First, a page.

report poorly performing physicians to the NPDB, as required by law, according to a study conducted
by the Office of the Inspector General of Health and Human Services. The study found that the NPDB
was incomplete and inaccurate. The American Medical Association has opposed efforts to gather
information on physicians and prefers that these efforts remain with state licensing boards. For a
fee, the public can inquire about their physician's professional history from the
Federation of State Medical Boards.

However, state licensing boards
rarely revoke
or suspend licenses. A better system would be
national
licensure
such as pilot licensure with the Federal Aviation Administration. The safety needs in
medicine have been compared to those in the aviation industry; medical licensure done at the
federal level would be far more efficient and effective than the current piecemeal, state-by-state
approach.

So how do these challenges of oversight apply to life scientists? For life scientists, the
educational process is quite different than for medical students. Unlike medical students who can
repeat failed exams and courses many times, life sciences graduate students in the United States
can fail and be removed from their programs at several points. They can fail if they don't pass
their master's degree generals exams or if they don't pass their doctoral level thesis defense.
Many students take years to finish their thesis, and one would expect that their thesis advisers
would provide close, one-on-one supervision of their work over several years.

Also, graduate students do not typically enter the process expecting a guaranteed well-paying
career. (Of course, they usually don't take on the large debt that medical students typically incur
for their studies either.) Academic positions are not easy to come by and competition is fierce. In
contrast, depending on the specialty and location, physicians are usually in high demand.

A Hippocratic oath for life scientists would be nice window dressing, but it would simply be
that. The more important method to ensure that graduating life scientists are ethical and
responsible citizens is the oversight provided by their laboratory supervisors, mentors, and/or
thesis advisers. These individuals have an important role in watching their students' behavior over
the years. Those who show irresponsible behavior and a diminished capacity for self-improvement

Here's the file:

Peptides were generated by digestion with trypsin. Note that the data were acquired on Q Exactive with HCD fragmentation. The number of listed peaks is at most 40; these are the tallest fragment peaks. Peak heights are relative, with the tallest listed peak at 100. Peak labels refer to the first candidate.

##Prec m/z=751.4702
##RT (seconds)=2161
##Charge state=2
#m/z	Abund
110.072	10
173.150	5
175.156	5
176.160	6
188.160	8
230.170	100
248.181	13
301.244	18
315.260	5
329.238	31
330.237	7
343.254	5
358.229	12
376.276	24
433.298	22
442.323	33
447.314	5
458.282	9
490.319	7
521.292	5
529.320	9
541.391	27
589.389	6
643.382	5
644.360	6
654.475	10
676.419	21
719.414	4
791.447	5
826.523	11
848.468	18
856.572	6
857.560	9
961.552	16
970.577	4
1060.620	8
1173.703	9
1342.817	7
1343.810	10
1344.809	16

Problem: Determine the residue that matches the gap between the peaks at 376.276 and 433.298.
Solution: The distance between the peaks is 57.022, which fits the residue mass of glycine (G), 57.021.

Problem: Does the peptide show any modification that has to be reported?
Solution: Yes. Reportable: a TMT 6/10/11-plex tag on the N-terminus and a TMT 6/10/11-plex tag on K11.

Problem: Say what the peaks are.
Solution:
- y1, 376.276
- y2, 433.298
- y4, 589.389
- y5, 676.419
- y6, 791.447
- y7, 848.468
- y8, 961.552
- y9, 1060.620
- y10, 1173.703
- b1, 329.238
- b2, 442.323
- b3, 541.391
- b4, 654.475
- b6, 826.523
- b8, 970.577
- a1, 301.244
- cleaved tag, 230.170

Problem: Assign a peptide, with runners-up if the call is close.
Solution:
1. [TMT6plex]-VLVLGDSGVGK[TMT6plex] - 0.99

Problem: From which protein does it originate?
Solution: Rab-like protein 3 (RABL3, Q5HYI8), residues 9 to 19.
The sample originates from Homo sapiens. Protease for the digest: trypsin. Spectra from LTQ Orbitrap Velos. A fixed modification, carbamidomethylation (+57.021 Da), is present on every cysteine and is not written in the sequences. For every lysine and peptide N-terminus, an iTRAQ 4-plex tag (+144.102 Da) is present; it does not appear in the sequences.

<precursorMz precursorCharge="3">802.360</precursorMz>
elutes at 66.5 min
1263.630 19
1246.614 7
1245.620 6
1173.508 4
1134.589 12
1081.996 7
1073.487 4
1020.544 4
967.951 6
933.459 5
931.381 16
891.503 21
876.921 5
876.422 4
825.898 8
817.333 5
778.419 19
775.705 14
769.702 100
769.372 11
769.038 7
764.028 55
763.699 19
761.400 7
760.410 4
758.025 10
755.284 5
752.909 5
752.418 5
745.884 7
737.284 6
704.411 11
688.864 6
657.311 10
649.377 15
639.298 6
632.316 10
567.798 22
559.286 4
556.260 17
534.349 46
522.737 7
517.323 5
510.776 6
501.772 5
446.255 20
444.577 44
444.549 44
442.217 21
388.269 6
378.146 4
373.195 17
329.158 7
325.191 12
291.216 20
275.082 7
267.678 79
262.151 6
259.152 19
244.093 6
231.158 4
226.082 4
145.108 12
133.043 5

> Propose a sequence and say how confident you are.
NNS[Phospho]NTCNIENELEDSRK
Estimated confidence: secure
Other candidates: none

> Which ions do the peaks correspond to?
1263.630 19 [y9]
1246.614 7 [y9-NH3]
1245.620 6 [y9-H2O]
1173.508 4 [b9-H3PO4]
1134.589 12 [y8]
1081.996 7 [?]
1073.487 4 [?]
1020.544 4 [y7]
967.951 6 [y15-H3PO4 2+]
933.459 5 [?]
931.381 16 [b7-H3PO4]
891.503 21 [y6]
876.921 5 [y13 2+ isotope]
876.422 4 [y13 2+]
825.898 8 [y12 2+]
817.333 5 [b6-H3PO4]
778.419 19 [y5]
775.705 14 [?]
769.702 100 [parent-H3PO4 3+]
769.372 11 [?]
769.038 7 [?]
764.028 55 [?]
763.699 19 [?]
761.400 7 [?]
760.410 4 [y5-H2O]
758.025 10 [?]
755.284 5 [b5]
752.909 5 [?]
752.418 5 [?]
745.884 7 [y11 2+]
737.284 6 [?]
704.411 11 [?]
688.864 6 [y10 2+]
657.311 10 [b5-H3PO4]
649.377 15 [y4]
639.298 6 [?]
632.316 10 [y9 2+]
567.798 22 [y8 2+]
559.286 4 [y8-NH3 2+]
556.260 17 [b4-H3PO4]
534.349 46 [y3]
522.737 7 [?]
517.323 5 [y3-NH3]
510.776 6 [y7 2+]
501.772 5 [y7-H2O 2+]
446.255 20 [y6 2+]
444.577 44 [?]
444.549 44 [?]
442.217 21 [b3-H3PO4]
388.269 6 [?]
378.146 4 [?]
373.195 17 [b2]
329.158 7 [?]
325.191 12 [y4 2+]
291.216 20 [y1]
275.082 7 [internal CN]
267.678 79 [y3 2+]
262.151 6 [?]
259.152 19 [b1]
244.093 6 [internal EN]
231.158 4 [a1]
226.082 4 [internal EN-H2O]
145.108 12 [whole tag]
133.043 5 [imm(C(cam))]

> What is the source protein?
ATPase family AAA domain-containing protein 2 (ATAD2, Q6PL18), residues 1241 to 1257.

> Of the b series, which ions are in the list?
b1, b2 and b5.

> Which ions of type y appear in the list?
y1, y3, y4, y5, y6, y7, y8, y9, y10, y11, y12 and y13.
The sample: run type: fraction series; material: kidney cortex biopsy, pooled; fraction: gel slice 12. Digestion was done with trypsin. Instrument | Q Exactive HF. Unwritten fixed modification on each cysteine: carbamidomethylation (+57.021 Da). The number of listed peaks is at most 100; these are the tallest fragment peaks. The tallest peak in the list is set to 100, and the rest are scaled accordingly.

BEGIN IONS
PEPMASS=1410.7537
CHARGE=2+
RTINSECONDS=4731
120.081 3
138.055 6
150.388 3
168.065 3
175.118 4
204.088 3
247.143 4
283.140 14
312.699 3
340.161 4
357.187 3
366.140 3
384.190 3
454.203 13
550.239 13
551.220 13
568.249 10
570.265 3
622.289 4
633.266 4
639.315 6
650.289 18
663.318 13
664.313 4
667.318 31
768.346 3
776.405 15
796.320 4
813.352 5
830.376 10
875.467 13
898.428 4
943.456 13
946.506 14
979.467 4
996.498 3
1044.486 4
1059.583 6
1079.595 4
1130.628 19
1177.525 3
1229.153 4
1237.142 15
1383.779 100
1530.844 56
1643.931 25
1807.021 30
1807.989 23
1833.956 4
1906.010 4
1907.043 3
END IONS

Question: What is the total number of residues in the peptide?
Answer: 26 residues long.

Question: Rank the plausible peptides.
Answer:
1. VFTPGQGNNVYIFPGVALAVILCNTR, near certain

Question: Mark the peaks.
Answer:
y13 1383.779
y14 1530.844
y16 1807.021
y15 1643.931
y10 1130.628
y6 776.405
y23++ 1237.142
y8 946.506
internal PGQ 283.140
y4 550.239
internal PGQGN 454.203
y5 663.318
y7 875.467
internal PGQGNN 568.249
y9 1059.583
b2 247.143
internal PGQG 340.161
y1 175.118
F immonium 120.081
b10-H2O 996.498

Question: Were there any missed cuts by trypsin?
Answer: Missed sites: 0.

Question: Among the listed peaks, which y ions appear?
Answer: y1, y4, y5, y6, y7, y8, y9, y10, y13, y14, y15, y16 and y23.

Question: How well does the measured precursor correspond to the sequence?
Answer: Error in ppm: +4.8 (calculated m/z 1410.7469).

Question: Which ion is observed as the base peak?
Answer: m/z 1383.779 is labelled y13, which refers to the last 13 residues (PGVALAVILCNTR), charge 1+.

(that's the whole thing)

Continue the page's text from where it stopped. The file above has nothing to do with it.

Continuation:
should not be allowed to graduate (as should be the case in medical school). Graduate schools (and
medical schools) should develop policies and procedures for problem students. Behavioral
infractions should be carefully documented and should be just as important in the evaluation of a
student's academic future as the traditional graduation requirements.

This effort should extend globally. In other countries, different issues might arise that could
impact on behavior beyond having formal codes of conduct.

For example, while Australian universities have a
code of good practice for
postgraduate research studies and supervision, there are economic incentives that undermine this
policy. According to an Australian microbiology professor, who prefers to remain anonymous, the
Australian federal government provides core funding for essentially all universities and encourages
intense competition for graduate student scholarships. These scholarships are quite generous:
Students do not pay tuition fees or income tax, yet amazingly, they are still eligible for all
full-time student discounts both in Australia and overseas. The scholarships range from $19,000 to
$40,000 per annum.

The big flaw in the Australian system is the heavy financial leverage of completing PhD degrees.
There is a push to "corporatize" the universities so the output of an academic institution is
partly assessed by the number of PhDs that it graduates. Therefore, there is a great incentive to
push people through, regardless of their academic ability or behavior, in order to improve the
institutions' graduation statistics. This policy modifies behavior at all levels of academia and
does not create a healthy environment for instilling high standards of professional conduct and
ethical behavior in graduating researchers.

The bottom line is that on a global scale, this issue is far more complex than simply having a
code of conduct or having students recite a Hippocratic oath upon graduation. In order to ensure a
professional, ethical, and competent workforce, many factors must be taken into account, including
students' academic performance, responsible behavior, attitude, and perhaps most importantly, a
willingness to accept criticism. Other issues that might influence students' behaviors must also be
considered, including economic incentives, as well as the political and social academic
environments in which they work.